Initially passed by voters in 2016, Measure A allowed for much-needed progress on infrastructure and public safety improvements during its first year, according to Director of Public Works Craig Beck.
“I would have liked to have finished some of the projects. We had a little bit of a stumble but we’re catching up,” Beck said. “We kicked butt on slurry. I’m kind of proud of the team for what they were able to accomplish on that because they did it all. So, all the slurry work is done. The street team has really been doing some amazing work.”
As part of Measure A-funded road work, portions of the gutters and curbs on Stevely Avenue at E. Mantova Street are being replaced. Public Works Director Craig Beck said the first year of Measure A was a success, will all street slurry projects being completed. (Photograph by the Business Journal’s Brandon Richardson)
Overall, the Measure A three-year plan cost estimates came out to just over $150 million. For infrastructure, the city budgeted more than $25.5 million last year and more than $26.3 million this year. As of December 31, 2017, Measure A expenditures totaled about $13.1 million; however, city staff noted a two- to three-month delay from the time invoices are received for services rendered and when the payments go through.
While a year three (2019) plan has not been finalized, Beck said initial project estimates have not been accurate overall. He explained that some projects are coming in over budget, while others are under budget.
The City of Long Beach estimates mobility improvements under Measure A are $111.65 million for seven projects over three years, including street improvements, making it the most expensive improvement category. The city budgeted more than $17.5 million last year, more than $14 million this year and, as of December 31, more than $11.5 million of budgeted dollars has been spent.
To decide what streets to invest in, Beck said the city has a pavement management plan (PMP), which gives every city street a grade from zero to 100 known as its pavement condition index (PCI). Money is not invested in the worst streets first necessarily, but rather the streets citywide that will have the greatest impact.
“When I took this position, the PMP said the city should invest $430 million [over 10 years] to raise our average PCI to roughly 80. We were well below both the state average, which is 66 and the county average, which was about 64. We were at 59 when we did that last one,” Beck said. “We did the most current update and, while we’ve made significant investment, we haven’t yet pulled that number back. [The PMP estimate] grew to about $510 million. Again, the PMP is looking at making a 10-year investment to raise [the PCI] to an 80.”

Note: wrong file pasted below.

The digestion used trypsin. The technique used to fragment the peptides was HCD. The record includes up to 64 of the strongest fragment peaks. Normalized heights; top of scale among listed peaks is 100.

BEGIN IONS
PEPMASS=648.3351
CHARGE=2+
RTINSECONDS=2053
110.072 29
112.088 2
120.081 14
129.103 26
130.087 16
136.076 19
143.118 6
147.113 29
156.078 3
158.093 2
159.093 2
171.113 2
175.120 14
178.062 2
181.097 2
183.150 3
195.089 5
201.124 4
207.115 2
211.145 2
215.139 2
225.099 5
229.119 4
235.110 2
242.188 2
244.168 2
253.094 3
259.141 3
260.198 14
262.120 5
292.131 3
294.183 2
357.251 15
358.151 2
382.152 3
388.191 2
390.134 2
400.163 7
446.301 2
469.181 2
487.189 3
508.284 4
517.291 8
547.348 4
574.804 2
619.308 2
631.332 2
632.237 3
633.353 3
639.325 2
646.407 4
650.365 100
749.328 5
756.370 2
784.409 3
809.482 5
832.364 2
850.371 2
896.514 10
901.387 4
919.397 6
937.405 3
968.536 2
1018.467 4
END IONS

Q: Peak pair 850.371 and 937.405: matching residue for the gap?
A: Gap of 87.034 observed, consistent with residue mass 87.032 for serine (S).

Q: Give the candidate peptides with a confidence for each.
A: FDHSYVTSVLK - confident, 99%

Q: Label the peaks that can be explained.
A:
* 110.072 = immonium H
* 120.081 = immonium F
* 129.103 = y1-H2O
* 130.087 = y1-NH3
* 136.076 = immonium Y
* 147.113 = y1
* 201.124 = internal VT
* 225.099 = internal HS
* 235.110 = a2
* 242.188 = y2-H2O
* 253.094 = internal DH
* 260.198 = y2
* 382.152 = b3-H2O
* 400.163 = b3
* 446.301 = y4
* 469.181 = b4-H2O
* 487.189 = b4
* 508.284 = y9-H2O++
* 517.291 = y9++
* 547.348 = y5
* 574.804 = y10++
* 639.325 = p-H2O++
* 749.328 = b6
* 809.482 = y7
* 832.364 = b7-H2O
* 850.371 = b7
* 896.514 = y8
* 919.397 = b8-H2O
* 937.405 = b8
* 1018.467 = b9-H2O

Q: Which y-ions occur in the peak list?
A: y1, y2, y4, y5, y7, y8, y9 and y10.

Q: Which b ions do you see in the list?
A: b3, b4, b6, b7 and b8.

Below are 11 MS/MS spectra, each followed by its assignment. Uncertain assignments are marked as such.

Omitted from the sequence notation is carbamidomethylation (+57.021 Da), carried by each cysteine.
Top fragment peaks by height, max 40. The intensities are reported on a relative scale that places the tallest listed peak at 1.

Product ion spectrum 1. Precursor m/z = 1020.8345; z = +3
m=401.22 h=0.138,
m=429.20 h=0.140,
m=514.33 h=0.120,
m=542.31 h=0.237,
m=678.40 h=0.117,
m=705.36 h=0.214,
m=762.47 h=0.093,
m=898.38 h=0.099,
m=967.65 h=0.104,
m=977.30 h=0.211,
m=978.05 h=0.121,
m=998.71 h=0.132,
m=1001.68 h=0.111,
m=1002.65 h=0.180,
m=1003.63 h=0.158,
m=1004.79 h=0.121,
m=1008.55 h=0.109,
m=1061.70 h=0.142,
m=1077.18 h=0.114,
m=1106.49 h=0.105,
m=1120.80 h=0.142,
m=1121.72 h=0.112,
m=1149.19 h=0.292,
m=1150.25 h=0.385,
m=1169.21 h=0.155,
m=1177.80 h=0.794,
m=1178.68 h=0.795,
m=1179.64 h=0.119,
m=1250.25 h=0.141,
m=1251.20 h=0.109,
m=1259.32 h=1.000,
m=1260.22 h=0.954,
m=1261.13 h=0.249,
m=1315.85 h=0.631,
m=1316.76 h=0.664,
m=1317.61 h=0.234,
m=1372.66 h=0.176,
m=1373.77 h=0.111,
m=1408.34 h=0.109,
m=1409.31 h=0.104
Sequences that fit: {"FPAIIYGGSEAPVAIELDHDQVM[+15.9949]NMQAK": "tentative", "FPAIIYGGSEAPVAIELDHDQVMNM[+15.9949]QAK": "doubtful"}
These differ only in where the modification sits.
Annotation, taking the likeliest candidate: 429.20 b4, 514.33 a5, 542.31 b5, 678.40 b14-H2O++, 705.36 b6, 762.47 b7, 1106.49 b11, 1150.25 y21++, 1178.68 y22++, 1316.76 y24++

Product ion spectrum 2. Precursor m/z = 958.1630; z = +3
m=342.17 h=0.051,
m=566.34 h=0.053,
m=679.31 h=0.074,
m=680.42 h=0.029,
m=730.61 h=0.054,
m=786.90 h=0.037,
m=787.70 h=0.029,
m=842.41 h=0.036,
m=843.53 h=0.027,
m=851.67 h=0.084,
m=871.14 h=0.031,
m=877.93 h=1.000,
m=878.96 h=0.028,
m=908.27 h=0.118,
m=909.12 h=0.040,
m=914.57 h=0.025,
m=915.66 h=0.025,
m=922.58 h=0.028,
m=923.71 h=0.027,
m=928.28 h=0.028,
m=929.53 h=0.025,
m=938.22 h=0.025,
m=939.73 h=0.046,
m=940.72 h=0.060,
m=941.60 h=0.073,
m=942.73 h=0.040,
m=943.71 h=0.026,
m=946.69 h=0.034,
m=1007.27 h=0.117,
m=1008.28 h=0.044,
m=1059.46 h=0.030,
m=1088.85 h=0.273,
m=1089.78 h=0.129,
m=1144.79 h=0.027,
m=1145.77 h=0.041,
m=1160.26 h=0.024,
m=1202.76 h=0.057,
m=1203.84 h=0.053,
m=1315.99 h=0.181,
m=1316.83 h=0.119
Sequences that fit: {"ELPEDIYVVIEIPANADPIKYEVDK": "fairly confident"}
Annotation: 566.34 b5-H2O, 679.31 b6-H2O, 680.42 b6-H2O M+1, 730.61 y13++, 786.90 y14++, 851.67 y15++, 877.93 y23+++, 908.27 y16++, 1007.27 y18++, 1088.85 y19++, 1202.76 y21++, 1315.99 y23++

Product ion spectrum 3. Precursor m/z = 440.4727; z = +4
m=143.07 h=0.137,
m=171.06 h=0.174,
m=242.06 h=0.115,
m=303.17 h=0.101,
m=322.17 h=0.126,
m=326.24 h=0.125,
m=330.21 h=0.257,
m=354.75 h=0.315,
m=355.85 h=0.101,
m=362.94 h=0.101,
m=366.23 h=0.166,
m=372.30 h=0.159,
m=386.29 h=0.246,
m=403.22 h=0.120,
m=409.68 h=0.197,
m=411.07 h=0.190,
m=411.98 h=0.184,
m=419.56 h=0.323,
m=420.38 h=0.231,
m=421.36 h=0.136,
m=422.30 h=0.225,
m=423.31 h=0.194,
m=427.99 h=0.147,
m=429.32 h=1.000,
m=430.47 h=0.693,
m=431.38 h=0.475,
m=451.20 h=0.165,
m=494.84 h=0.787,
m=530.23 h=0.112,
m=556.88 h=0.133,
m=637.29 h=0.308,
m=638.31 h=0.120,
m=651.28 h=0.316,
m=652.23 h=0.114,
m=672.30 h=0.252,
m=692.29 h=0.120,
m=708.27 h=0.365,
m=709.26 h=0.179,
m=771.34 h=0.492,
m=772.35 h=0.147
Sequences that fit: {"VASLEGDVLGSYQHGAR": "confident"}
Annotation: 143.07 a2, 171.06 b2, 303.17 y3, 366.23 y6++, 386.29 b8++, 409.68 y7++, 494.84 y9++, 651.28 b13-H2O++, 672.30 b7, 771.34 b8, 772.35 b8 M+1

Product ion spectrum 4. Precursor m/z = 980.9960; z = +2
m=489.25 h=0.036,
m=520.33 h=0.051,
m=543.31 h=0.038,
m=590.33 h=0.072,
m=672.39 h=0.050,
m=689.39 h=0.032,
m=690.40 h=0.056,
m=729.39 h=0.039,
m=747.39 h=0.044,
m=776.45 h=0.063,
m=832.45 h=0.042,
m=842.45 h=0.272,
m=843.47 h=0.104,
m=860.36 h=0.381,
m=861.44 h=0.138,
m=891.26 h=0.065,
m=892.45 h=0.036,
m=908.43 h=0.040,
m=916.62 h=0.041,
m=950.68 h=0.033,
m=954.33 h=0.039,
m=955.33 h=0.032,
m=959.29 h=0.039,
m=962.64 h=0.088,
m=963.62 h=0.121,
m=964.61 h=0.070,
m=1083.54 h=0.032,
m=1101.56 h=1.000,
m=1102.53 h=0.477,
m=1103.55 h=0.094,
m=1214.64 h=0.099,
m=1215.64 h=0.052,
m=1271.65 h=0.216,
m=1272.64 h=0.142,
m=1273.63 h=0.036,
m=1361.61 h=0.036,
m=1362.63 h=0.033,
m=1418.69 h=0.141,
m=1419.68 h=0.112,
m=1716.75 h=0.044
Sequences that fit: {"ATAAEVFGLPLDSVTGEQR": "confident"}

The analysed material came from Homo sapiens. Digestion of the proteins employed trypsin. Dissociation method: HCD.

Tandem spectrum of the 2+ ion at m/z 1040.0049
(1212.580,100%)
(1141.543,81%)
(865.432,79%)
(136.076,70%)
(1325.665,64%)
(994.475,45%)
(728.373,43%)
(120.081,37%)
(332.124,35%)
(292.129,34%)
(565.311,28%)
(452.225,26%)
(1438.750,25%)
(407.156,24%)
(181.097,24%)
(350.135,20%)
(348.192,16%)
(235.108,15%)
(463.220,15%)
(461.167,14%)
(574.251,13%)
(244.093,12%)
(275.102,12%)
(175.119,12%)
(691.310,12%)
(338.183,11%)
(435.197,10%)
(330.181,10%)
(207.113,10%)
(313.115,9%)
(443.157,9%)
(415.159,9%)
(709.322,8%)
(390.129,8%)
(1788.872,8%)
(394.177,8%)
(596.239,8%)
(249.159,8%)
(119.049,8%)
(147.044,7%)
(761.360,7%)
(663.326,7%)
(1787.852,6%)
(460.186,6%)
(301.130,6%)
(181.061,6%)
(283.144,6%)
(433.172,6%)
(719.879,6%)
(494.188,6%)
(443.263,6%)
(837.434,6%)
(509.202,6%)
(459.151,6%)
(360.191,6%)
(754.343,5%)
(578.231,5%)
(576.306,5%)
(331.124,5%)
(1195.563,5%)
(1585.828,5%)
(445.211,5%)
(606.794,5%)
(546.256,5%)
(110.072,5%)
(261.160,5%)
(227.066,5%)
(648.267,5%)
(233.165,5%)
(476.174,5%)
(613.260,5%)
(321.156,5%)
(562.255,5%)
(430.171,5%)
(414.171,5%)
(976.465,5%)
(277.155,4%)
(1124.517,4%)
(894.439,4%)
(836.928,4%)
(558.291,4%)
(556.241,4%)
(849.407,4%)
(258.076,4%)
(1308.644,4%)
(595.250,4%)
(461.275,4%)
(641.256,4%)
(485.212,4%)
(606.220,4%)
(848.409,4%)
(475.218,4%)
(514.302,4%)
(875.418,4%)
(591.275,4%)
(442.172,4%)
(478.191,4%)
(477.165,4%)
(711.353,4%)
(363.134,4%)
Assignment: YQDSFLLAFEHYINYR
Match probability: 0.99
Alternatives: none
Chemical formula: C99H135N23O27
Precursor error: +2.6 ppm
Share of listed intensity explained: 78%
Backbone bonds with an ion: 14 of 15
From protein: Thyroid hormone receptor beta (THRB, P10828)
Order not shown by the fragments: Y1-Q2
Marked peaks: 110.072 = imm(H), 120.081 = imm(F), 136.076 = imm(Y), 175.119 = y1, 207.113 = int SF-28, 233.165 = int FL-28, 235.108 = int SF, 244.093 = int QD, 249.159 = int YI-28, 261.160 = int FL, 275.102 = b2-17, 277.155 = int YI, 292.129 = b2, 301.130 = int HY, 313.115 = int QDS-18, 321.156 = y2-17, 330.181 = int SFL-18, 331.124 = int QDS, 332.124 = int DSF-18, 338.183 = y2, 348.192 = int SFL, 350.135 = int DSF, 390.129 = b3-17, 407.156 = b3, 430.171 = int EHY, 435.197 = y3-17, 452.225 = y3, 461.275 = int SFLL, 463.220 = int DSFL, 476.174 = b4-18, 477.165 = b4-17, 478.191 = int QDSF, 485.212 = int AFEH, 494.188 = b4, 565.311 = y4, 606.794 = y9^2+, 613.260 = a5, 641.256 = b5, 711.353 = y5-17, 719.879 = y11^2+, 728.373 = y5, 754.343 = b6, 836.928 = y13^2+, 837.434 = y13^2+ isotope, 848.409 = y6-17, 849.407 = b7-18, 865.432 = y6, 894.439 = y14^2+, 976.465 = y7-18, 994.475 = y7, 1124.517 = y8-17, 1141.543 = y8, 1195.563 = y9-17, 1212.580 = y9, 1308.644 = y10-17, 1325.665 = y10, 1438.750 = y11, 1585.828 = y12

Upcoming street improvements include street reconstructions, making ramps and sidewalks Americans with Disabilities Act compliant and $5 million to pave all unpaved alleys in the city.
Public safety facility improvements are estimated to cost nearly $6 million of Measure A funds for 12 projects, and include upgrades to fire and police stations. The city budgeted $1.25 million last year and just over $2 million this year. Eight of the projects are underway, with two projects expected to be completed before summer, while three projects have not begun.
Initial estimates for community facility improvements under Measure A were $7.165 million for 17 projects, including library and animal care facility improvements. The city budgeted $1.216 million last year and just over $2.5 million this year. Fifteen projects are underway, with 13 expected to be completed by July of this year, while work has not started on two projects.
Parks and recreation improvements, including community center construction, upgrades and repairs, new playgrounds, turf improvements and new park development, as well as maintenance at the city-owned ranchos, Los Cerritos and Los Alamitos, were initially estimated at nearly $25.5 million. The city budgeted more than $5.5 million last year and more than $6 million this year. Of the 36 parks and recreation projects, 22 are underway, with 17 expected to be completed this year.
“We are focusing on the facilities we have. They are in challenging conditions,” Beck said. “So, instead of investing in new, we’re trying to save and reinvest and address some of our lacking maintenance.”
According to Beck, the city’s financial management team is preparing an update on Measure A, including an overview of funding, how it’s allocated and how it’s trending compared to revenue estimates, to be brought to the city council on February 20. The presentation will have more information related to public safety spending, which was unavailable at press time.